The PDA market is in twilight. While there are still hundreds of millions of people worldwide that could benefit from a PDA and don’t have one, most of the people that can benefit from a PDA and would actually use one already have one. For example, my mother would benefit greatly from a PDA for both scheduling and ebooks, but I can’t make her use one. Eventually, the PDA market will fade to a very small niche (although those can be profitable; see Apple’s 5% PC market share for site porno an example).

PalmOne has known for a while that smartphones will eventually be big, and the Treo 650 is widely considered one of the best on the market. It’s so good, in fact, that HP is shamelessly copying the Treo with their upcoming Windows Mobile communicator, the hw6500 (which even has a “650” in the model number).

But a “sleeper” category in portable electronics has been media players. While the iPod has defined the audio player market, the multimedia player market has been chaotic. Many of the popular devices in this category, from big names like Archos and Creative, are too large for anything but a cargo pocket and twice the price of an average PDA.

PalmOne can become an overnight leader in this space if they execute well. The leaked specs on the LifeDrive make it much more attractive than the competition. It’s smaller, lighter and significantly cheaper, while having the same battery life and screen brightness. It also does far more, including the organization and communications features from the PDA line. It’s also launching at an opportune season, just in time for Dads & Grads. This could be the hot device this summer.

The key to everything, though, is in the marketing. Positioned as a media player, the LifeDrive can dominate. Positioned as a PDA, it’s pricey and thick. Most of the complaints I’ve seen about the LifeDrive thus far stem from looking at it as a PDA, comparing it to what a PDA in 2005 should be. This is entirely the wrong way to see it. Looking at it as a media player that can also handle time management, it’s cheap and tiny. But people won’t think that if stores stock it in the PDA department rather than the media player department.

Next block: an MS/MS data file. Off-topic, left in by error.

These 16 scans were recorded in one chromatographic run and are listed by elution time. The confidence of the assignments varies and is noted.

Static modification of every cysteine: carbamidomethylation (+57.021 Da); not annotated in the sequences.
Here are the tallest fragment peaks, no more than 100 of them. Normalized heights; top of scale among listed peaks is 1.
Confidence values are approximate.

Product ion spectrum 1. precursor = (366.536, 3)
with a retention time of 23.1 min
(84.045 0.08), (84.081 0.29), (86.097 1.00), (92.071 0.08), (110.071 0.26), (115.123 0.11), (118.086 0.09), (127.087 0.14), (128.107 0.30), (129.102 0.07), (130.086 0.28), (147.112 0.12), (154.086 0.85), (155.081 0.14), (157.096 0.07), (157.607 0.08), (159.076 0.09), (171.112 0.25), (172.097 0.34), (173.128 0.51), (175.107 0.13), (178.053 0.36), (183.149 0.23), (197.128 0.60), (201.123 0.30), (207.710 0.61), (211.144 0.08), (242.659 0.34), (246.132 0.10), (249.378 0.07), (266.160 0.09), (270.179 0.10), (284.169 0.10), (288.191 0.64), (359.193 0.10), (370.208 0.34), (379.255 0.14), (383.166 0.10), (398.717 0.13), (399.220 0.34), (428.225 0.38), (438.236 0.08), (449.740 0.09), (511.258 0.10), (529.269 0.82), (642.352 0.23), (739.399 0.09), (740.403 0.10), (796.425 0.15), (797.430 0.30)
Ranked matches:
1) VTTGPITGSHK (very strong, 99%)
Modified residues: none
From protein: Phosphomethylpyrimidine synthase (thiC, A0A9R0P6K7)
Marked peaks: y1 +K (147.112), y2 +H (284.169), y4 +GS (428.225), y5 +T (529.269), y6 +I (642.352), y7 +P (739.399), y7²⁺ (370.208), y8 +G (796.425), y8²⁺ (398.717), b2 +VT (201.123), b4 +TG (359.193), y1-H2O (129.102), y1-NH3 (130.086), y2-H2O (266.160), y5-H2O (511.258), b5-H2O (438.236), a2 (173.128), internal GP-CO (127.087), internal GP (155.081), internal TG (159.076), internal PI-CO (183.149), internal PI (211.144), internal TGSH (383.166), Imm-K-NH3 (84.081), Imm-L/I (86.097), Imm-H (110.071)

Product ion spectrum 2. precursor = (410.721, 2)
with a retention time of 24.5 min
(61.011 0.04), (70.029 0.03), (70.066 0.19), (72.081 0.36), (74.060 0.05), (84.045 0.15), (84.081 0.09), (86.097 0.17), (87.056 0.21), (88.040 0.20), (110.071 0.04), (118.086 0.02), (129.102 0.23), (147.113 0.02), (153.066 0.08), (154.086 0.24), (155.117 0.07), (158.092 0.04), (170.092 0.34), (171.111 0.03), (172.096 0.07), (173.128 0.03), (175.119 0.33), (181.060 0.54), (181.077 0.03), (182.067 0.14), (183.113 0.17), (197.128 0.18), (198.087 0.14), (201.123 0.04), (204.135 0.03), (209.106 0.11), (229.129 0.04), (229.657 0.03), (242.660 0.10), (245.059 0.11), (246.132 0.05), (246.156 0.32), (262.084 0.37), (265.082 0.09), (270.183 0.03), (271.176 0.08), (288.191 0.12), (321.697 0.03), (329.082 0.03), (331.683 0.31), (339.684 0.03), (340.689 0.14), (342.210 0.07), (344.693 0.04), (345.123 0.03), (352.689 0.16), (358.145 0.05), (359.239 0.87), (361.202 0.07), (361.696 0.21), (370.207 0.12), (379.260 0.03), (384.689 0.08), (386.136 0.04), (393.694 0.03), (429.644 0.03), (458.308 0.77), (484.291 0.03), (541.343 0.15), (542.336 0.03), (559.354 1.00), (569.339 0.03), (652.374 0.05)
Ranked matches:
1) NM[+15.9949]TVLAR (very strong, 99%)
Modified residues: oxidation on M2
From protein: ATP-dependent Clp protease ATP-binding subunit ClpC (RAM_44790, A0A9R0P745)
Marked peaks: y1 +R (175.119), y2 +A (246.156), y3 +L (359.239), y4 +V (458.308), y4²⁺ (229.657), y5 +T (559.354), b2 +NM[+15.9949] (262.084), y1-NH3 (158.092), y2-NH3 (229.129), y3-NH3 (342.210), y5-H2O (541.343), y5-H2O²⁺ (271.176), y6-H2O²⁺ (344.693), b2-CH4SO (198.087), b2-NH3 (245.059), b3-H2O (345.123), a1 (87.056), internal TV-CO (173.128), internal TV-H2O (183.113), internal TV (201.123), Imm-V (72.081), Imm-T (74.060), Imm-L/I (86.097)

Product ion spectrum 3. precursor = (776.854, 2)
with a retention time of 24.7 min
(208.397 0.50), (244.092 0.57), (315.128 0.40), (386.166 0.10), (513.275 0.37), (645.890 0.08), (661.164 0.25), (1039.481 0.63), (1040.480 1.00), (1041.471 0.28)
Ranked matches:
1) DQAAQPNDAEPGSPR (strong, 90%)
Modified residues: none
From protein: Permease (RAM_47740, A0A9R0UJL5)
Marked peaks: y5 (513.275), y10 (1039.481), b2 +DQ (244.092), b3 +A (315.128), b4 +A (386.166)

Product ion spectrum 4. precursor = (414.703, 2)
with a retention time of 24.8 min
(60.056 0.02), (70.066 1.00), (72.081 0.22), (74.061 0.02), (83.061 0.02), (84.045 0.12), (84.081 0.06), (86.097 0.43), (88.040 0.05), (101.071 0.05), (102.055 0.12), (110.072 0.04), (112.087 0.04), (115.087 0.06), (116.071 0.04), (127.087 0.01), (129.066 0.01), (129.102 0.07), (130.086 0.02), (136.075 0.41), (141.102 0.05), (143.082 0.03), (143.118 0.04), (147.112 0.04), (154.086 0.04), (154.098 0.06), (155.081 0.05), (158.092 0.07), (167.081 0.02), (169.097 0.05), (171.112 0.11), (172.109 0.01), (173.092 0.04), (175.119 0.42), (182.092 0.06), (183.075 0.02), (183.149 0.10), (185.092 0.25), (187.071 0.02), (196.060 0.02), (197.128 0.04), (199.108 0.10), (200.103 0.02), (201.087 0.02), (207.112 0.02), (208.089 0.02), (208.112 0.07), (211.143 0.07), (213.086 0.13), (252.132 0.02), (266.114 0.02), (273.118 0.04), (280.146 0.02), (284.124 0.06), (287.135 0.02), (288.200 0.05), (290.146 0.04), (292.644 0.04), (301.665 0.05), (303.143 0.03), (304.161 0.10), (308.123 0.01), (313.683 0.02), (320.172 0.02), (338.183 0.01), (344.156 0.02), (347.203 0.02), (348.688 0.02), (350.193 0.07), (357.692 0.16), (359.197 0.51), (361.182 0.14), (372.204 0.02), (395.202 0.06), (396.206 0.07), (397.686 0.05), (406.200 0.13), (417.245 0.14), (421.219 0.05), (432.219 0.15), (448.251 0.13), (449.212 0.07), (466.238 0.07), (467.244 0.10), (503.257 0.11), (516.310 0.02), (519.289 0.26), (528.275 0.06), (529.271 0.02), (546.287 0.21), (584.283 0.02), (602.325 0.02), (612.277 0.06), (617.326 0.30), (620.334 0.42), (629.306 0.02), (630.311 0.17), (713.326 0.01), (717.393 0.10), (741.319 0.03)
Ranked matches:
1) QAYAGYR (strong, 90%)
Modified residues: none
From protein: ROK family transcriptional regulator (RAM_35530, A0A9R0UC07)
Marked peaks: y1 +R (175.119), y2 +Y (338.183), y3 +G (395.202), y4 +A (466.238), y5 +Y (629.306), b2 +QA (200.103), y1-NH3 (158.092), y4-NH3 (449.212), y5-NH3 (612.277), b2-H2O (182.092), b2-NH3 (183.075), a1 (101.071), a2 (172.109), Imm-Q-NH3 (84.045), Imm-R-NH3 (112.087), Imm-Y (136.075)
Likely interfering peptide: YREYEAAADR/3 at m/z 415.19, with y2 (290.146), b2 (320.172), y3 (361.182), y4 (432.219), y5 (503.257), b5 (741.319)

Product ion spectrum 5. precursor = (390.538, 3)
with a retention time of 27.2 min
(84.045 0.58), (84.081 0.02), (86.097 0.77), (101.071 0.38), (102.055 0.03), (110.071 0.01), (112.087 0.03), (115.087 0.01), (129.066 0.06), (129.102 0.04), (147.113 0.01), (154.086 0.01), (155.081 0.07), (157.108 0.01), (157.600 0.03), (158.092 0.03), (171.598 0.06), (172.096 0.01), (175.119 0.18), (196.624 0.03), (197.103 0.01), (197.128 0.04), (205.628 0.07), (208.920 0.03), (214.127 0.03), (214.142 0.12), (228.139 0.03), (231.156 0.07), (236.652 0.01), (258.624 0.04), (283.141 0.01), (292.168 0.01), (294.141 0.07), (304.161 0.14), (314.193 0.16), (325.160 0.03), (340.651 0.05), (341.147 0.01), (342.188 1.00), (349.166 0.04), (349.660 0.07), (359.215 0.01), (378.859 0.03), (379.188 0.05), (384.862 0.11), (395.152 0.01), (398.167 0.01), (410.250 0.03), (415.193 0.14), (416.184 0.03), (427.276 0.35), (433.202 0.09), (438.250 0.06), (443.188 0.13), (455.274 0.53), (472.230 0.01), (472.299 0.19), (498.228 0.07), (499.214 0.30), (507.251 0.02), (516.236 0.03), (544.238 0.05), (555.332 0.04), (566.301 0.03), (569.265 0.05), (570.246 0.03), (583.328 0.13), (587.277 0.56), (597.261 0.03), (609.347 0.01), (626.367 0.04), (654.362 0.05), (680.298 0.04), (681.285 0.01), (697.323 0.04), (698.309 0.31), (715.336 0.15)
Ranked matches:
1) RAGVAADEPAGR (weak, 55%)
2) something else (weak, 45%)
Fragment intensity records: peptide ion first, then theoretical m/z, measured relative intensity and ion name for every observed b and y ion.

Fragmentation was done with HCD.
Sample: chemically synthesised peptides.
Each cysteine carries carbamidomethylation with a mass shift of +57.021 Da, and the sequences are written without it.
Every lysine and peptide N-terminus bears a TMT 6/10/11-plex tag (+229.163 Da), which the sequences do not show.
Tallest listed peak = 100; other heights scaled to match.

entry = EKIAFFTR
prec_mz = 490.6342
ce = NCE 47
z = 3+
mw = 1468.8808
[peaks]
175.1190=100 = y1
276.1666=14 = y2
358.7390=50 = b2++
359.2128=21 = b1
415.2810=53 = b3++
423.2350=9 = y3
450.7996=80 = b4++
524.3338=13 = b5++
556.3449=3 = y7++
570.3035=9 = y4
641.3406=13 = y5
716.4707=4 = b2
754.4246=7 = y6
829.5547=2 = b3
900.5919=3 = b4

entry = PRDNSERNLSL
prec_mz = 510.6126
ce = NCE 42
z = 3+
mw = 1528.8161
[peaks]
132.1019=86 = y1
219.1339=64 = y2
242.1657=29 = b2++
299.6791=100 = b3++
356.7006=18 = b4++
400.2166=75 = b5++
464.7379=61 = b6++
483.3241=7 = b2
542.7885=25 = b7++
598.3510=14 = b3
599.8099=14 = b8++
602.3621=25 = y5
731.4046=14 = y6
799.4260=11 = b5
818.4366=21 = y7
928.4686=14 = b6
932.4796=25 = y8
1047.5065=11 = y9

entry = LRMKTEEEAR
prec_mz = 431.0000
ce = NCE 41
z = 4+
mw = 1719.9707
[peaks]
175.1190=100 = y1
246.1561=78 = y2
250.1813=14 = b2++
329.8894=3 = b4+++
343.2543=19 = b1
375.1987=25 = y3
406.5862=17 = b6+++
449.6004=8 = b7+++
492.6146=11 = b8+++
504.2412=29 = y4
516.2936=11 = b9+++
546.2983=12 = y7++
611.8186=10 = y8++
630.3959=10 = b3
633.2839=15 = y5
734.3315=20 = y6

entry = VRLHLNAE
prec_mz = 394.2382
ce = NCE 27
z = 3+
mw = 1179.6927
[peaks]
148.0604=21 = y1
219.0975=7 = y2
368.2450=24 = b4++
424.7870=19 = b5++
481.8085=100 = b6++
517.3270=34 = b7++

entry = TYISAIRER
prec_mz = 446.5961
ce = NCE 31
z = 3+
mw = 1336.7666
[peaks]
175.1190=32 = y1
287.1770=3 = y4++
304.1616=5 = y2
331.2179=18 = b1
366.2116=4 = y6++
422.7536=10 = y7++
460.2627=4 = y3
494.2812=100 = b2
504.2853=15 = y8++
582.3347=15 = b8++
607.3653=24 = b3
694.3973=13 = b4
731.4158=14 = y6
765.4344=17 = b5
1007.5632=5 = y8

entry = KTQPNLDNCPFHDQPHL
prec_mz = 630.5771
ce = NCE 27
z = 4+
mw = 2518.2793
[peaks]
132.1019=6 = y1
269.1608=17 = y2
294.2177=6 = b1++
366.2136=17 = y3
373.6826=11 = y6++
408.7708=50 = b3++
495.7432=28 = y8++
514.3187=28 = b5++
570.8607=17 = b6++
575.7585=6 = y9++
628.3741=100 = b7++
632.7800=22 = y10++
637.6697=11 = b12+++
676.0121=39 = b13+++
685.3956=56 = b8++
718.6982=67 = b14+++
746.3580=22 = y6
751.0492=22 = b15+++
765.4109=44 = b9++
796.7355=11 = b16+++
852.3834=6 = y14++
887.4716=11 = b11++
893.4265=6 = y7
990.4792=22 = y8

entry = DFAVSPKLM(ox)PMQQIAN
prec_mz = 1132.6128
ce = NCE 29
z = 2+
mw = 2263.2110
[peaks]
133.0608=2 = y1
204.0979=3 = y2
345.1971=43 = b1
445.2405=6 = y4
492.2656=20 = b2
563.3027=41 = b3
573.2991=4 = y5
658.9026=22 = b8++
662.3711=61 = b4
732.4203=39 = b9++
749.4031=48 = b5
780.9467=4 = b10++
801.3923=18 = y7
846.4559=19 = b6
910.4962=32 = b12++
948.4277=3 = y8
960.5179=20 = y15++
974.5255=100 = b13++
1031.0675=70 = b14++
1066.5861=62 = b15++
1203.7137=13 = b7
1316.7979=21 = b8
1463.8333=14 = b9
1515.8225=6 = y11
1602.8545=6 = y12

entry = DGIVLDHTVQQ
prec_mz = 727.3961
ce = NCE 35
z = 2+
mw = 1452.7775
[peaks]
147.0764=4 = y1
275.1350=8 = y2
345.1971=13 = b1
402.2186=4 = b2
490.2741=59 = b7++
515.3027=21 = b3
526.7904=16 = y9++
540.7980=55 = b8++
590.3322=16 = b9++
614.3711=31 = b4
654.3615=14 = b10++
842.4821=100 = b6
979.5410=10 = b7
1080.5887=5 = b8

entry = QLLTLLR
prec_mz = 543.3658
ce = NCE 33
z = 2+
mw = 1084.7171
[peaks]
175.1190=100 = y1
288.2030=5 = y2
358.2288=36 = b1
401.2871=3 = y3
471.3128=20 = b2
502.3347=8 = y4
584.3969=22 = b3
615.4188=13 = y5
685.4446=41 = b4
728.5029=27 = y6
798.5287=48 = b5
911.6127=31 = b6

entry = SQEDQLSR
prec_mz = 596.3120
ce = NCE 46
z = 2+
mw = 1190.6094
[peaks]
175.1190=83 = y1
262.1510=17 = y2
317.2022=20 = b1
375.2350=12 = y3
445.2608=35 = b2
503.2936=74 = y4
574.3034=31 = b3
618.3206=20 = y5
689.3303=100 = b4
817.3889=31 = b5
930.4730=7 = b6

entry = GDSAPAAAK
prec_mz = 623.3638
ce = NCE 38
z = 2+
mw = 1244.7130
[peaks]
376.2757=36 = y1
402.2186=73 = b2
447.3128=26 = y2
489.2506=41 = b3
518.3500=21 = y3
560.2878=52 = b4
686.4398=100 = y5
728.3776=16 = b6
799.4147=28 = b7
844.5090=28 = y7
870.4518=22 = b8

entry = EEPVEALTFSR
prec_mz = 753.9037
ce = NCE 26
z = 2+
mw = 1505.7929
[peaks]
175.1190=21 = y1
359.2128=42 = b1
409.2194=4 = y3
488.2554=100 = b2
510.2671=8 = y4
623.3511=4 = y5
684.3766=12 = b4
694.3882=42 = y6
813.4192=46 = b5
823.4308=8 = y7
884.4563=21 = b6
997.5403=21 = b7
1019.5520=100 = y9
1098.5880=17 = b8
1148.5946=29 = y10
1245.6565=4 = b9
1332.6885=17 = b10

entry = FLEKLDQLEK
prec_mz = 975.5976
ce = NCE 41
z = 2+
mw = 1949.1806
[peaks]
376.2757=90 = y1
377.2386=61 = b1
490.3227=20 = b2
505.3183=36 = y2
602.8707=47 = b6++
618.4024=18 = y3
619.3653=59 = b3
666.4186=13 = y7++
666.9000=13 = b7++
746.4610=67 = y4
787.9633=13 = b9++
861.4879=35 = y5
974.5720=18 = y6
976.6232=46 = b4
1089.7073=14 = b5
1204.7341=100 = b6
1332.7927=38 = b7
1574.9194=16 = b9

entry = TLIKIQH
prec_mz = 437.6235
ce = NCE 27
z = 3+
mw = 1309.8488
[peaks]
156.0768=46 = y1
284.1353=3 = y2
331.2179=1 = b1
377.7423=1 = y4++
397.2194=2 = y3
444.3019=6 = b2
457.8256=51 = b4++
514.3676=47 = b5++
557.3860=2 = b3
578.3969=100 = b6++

The device is ready, but can PalmOne’s marketing department pull this off?

It was a relevation to my Photoshop workflow when I started using layers. In short, layers are simply images stacked on top of some original image you’ve created. The new layers do not have to contain the same information as the background (i.e. first and bottom-most layer). Layers can contain text, or masks, or shapes, or other images. The magic comes when you combine the layers in different ways. Or you can use the new layers for manipulation while keeping the original handy. I’ve found that layers are indispensable in my Photoshop use.

So why hasn’t anyone created a text or word processor that supports a form of textual layering? I realize that there is a fundamental difference between paragraph structure and visuals, but is it so hard to wrap multiple layers/documents/text files within a tar-ball or ZIP?

I find that I splinter and fork a lot of my writing, mostly with the idea of keeping drafts, at the very least for my own edification. I even tried using CVS to handle text document revisions in the past.

So here’s what I’m thinking in making textual layering useful. Paragraphs are the basic structure of the document. You can create layers “focused” on some existing paragraph. Changes made in the new layer would replace or merge with that one paragraph. If the course of editing required you create new paragraphs in a new layer, they will be inserted after the original paragraph in the original layer, should you choose to merge.

It does sound a bit involved, but I think it would have the virtue of keeping multiple drafts in front of the writer. There can simply be status bar along the left side of the text window that notes which paragraphs have layers, and how many, associated with them. You can then specify which layers are shown, so if you have 5 layers associated with one paragraph, and 3 with another, you can display layers 4 and 2 as your reference display.

Just a thought. I find multiple files just doesn’t work so well for me.
Posted by mcheung on 05/09 at 08:13

Leave a Reply

Your email address will not be published. Required fields are marked *